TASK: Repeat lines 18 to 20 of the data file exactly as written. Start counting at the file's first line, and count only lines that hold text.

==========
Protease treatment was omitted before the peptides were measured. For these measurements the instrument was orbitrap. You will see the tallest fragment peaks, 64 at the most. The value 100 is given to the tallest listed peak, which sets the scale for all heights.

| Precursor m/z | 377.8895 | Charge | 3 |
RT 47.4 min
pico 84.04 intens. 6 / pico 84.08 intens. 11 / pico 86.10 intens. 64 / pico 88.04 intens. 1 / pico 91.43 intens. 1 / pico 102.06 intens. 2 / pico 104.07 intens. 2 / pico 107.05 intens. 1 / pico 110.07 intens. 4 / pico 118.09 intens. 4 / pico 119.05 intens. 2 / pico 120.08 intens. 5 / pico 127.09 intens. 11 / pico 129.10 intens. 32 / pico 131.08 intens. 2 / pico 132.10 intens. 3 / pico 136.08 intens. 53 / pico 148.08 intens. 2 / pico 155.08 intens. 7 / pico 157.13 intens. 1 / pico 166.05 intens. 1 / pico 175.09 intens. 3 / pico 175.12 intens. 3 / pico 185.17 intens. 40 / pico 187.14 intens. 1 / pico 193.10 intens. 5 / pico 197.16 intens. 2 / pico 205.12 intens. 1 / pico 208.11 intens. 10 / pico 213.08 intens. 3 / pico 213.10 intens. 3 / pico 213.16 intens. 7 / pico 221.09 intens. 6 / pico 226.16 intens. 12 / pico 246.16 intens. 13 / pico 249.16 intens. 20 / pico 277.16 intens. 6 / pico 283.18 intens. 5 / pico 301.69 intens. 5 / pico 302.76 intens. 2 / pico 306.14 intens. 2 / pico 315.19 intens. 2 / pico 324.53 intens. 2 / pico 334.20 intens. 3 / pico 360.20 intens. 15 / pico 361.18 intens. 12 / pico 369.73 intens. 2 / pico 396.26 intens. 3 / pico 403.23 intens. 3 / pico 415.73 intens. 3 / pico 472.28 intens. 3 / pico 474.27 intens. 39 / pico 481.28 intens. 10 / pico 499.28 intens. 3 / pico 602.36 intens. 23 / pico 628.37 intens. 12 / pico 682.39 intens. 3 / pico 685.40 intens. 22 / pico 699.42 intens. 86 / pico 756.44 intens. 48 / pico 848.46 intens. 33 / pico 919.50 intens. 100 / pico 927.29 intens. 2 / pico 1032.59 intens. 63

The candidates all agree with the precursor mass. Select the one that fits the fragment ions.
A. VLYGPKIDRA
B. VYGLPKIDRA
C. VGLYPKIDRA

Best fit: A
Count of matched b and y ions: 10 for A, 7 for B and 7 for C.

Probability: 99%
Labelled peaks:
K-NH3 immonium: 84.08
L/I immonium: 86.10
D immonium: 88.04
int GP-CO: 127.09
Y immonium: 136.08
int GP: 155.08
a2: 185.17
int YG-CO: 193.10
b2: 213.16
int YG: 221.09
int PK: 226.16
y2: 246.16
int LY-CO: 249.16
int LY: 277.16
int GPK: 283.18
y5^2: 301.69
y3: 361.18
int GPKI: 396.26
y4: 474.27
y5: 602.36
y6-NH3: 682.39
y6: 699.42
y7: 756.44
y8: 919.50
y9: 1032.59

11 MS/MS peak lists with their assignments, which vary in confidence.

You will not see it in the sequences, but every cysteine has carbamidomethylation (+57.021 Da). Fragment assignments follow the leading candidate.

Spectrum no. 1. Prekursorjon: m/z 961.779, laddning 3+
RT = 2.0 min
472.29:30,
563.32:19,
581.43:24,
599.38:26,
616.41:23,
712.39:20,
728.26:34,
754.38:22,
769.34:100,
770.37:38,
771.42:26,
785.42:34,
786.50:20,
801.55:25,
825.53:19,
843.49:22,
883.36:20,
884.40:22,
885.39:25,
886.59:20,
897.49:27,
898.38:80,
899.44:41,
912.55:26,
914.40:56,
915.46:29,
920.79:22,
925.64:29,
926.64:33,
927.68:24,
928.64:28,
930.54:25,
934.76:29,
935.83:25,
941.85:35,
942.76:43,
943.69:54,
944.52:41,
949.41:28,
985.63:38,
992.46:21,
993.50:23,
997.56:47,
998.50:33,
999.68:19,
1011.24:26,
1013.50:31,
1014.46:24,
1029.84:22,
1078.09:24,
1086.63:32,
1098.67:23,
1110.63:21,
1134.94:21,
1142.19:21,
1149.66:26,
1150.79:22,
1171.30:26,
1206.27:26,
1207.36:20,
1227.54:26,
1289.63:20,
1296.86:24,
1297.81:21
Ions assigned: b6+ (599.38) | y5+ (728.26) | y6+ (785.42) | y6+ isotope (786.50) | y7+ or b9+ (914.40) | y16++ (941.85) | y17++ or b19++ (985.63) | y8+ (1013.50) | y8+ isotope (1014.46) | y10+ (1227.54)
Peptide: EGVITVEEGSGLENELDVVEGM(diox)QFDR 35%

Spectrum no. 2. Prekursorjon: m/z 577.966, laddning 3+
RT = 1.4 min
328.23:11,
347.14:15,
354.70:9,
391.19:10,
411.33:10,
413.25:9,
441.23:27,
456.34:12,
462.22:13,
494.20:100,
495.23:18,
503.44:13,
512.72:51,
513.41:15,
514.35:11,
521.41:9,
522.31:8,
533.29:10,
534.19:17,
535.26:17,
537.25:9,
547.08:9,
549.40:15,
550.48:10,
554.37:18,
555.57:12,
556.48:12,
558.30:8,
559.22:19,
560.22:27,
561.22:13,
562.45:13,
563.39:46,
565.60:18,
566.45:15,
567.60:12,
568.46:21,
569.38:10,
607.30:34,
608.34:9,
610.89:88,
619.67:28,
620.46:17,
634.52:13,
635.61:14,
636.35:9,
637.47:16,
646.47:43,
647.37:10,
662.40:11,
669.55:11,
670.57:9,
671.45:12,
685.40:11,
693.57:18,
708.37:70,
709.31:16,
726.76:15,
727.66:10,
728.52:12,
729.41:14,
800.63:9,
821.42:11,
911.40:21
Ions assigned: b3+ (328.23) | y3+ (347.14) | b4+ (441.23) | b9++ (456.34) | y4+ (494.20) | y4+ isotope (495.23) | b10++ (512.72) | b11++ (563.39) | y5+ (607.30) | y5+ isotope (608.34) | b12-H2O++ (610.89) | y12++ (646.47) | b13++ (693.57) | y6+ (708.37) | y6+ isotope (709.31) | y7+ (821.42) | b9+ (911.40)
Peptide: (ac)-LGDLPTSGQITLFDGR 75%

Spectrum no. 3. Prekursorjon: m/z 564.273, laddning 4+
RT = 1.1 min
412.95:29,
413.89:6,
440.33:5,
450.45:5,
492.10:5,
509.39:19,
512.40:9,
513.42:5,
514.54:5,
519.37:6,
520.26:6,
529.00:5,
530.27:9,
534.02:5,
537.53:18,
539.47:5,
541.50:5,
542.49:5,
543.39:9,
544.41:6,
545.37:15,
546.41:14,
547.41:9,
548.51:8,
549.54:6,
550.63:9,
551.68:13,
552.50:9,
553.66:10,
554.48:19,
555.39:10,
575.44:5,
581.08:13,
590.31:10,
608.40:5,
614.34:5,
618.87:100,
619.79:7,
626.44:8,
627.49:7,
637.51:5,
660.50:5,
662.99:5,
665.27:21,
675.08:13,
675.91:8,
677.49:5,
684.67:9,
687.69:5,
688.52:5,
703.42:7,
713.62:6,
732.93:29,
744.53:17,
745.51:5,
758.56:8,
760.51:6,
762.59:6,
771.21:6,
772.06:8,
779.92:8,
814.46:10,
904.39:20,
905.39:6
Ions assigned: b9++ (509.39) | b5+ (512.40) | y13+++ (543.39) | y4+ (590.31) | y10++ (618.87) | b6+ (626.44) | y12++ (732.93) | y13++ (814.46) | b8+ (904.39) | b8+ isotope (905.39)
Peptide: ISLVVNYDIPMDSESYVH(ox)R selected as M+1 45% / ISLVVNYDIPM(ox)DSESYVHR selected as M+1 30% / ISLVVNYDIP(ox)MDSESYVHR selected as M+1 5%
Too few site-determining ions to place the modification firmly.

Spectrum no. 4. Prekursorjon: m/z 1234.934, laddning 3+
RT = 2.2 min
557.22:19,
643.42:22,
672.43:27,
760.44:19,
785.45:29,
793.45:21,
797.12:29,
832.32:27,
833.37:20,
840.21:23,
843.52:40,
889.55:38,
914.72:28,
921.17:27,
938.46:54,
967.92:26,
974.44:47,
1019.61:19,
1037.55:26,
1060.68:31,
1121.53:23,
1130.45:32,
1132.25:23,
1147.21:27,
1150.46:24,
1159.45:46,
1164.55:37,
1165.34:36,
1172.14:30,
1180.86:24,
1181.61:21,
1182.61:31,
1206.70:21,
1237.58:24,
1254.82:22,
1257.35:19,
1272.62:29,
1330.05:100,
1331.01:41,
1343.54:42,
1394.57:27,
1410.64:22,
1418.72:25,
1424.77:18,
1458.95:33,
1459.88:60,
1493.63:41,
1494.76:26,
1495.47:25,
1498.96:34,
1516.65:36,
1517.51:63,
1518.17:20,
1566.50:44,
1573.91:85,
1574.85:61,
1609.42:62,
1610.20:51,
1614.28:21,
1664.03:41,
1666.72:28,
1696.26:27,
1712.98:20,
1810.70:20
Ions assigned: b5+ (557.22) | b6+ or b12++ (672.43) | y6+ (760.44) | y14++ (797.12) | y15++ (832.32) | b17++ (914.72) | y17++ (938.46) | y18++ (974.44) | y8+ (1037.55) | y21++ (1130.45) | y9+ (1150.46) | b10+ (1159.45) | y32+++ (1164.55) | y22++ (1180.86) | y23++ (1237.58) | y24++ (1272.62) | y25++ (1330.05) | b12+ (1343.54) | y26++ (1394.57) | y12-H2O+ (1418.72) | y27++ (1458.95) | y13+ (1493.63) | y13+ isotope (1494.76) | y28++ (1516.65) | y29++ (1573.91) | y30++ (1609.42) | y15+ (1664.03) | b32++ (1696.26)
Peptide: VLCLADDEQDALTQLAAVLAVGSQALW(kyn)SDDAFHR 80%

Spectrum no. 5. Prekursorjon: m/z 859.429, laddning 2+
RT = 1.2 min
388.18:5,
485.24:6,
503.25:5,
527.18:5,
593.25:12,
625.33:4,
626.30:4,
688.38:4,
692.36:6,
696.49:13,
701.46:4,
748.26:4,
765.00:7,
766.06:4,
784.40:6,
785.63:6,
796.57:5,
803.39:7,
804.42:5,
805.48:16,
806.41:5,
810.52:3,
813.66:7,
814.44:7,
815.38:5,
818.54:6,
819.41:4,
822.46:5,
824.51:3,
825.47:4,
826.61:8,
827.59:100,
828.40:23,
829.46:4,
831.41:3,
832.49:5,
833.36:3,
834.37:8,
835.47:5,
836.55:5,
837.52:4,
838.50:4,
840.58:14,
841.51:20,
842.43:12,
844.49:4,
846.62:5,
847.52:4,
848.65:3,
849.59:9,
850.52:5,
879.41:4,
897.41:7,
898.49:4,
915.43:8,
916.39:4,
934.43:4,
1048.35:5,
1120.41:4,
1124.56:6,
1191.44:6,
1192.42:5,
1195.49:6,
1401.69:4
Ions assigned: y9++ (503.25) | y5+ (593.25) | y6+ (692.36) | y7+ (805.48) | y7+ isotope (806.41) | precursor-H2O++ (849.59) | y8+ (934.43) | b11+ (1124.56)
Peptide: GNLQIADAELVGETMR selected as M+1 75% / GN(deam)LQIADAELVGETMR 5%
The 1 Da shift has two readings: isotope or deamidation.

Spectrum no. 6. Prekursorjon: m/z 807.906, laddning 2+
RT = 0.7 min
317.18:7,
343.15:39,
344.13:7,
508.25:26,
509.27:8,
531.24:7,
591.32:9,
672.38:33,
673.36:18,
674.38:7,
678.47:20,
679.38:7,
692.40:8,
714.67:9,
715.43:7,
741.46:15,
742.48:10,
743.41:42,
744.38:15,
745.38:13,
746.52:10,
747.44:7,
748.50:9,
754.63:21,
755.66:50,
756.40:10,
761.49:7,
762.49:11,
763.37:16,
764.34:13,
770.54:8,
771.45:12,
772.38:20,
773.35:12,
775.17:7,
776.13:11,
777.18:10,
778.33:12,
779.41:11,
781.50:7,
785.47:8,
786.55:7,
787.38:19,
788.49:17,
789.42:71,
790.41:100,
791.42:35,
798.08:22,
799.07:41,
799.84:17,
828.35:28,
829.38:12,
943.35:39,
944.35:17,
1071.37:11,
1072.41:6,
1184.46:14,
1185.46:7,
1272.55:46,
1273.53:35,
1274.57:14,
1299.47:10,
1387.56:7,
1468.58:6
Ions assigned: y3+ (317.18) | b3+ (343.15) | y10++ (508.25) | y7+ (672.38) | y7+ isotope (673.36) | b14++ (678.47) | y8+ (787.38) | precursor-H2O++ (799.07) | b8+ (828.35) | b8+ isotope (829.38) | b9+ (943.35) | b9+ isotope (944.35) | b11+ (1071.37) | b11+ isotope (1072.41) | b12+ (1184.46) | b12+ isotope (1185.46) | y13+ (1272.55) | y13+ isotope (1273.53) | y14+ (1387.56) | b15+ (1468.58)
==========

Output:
int GP: 155.08
a2: 185.17
int YG-CO: 193.10